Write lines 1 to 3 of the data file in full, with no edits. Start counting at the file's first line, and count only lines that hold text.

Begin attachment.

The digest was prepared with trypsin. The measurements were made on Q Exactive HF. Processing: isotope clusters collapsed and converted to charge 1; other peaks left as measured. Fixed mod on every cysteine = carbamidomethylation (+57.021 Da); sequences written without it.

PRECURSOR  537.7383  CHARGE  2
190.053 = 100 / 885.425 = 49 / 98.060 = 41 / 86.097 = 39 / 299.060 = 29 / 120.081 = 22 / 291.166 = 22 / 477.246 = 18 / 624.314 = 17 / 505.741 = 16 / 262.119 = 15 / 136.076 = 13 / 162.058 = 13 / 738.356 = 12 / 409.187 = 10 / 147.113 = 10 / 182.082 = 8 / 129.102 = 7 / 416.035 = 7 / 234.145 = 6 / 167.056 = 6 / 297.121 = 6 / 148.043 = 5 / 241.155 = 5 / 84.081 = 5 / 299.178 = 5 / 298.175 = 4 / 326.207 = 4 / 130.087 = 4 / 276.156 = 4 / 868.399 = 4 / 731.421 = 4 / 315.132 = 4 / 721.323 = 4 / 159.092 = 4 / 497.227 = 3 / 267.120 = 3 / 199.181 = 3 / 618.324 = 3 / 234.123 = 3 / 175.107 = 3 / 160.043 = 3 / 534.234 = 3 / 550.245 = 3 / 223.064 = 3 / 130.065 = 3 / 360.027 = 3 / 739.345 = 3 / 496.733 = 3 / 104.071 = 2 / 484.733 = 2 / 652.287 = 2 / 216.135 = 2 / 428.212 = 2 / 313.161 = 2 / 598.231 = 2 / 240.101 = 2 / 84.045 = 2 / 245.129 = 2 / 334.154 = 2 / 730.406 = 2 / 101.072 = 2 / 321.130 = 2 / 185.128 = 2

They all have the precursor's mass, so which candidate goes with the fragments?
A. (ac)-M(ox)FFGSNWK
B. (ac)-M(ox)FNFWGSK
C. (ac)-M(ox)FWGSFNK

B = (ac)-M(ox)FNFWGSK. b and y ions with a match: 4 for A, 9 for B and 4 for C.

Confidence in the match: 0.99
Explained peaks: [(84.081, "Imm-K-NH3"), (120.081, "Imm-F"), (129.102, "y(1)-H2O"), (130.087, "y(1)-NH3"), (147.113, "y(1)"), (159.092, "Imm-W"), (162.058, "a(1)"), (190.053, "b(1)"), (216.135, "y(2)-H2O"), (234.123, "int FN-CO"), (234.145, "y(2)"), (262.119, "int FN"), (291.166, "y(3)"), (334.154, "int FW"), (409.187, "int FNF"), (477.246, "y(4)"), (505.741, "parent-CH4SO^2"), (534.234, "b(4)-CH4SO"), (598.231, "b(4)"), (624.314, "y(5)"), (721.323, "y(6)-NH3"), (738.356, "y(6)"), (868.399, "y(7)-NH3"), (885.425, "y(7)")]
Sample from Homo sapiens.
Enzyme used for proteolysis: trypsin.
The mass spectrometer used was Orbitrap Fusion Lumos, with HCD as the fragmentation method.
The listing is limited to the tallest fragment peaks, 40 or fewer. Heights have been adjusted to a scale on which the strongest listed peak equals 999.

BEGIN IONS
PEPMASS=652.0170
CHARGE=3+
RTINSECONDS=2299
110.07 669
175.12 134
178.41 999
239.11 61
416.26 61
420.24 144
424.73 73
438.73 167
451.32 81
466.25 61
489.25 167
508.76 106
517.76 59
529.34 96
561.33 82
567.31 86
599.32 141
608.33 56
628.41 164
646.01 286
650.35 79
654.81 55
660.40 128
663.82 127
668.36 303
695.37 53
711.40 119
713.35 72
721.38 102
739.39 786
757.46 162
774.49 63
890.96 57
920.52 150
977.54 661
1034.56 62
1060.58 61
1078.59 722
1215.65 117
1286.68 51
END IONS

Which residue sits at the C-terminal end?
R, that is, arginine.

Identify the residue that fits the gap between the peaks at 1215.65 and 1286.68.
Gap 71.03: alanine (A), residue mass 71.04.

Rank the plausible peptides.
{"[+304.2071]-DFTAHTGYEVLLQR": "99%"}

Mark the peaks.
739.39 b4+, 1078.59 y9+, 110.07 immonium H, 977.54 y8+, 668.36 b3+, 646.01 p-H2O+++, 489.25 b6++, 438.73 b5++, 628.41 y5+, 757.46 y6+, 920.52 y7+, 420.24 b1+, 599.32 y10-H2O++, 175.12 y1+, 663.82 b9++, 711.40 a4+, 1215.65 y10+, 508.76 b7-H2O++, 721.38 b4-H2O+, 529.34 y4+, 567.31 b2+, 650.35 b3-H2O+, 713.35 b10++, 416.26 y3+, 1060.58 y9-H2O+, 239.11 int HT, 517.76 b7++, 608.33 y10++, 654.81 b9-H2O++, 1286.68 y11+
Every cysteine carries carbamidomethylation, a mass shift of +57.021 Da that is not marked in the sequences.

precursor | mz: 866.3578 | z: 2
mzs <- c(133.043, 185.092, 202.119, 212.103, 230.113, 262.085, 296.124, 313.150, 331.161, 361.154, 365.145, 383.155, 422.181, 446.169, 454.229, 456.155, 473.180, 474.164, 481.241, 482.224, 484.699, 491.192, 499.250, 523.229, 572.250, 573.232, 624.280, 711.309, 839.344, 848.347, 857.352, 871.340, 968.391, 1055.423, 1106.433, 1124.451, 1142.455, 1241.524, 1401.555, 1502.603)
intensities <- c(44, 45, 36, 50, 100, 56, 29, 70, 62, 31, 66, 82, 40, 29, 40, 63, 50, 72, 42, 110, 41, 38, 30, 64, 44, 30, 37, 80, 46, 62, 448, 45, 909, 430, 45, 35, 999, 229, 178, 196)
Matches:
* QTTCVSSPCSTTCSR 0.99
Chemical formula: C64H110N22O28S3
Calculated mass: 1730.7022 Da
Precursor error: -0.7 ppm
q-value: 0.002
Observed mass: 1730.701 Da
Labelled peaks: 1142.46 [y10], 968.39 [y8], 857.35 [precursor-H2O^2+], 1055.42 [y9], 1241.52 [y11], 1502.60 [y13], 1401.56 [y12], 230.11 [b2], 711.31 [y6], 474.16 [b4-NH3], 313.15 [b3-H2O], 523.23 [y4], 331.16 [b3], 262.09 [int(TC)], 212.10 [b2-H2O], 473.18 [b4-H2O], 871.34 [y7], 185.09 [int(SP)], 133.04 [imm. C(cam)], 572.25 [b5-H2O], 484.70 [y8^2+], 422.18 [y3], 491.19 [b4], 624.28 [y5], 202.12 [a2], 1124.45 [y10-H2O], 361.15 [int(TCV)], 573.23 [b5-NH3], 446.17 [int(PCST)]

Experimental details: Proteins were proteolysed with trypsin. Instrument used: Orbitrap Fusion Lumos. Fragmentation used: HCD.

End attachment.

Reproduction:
The digest was prepared with trypsin. The measurements were made on Q Exactive HF. Processing: isotope clusters collapsed and converted to charge 1; other peaks left as measured. Fixed mod on every cysteine = carbamidomethylation (+57.021 Da); sequences written without it.

PRECURSOR  537.7383  CHARGE  2
190.053 = 100 / 885.425 = 49 / 98.060 = 41 / 86.097 = 39 / 299.060 = 29 / 120.081 = 22 / 291.166 = 22 / 477.246 = 18 / 624.314 = 17 / 505.741 = 16 / 262.119 = 15 / 136.076 = 13 / 162.058 = 13 / 738.356 = 12 / 409.187 = 10 / 147.113 = 10 / 182.082 = 8 / 129.102 = 7 / 416.035 = 7 / 234.145 = 6 / 167.056 = 6 / 297.121 = 6 / 148.043 = 5 / 241.155 = 5 / 84.081 = 5 / 299.178 = 5 / 298.175 = 4 / 326.207 = 4 / 130.087 = 4 / 276.156 = 4 / 868.399 = 4 / 731.421 = 4 / 315.132 = 4 / 721.323 = 4 / 159.092 = 4 / 497.227 = 3 / 267.120 = 3 / 199.181 = 3 / 618.324 = 3 / 234.123 = 3 / 175.107 = 3 / 160.043 = 3 / 534.234 = 3 / 550.245 = 3 / 223.064 = 3 / 130.065 = 3 / 360.027 = 3 / 739.345 = 3 / 496.733 = 3 / 104.071 = 2 / 484.733 = 2 / 652.287 = 2 / 216.135 = 2 / 428.212 = 2 / 313.161 = 2 / 598.231 = 2 / 240.101 = 2 / 84.045 = 2 / 245.129 = 2 / 334.154 = 2 / 730.406 = 2 / 101.072 = 2 / 321.130 = 2 / 185.128 = 2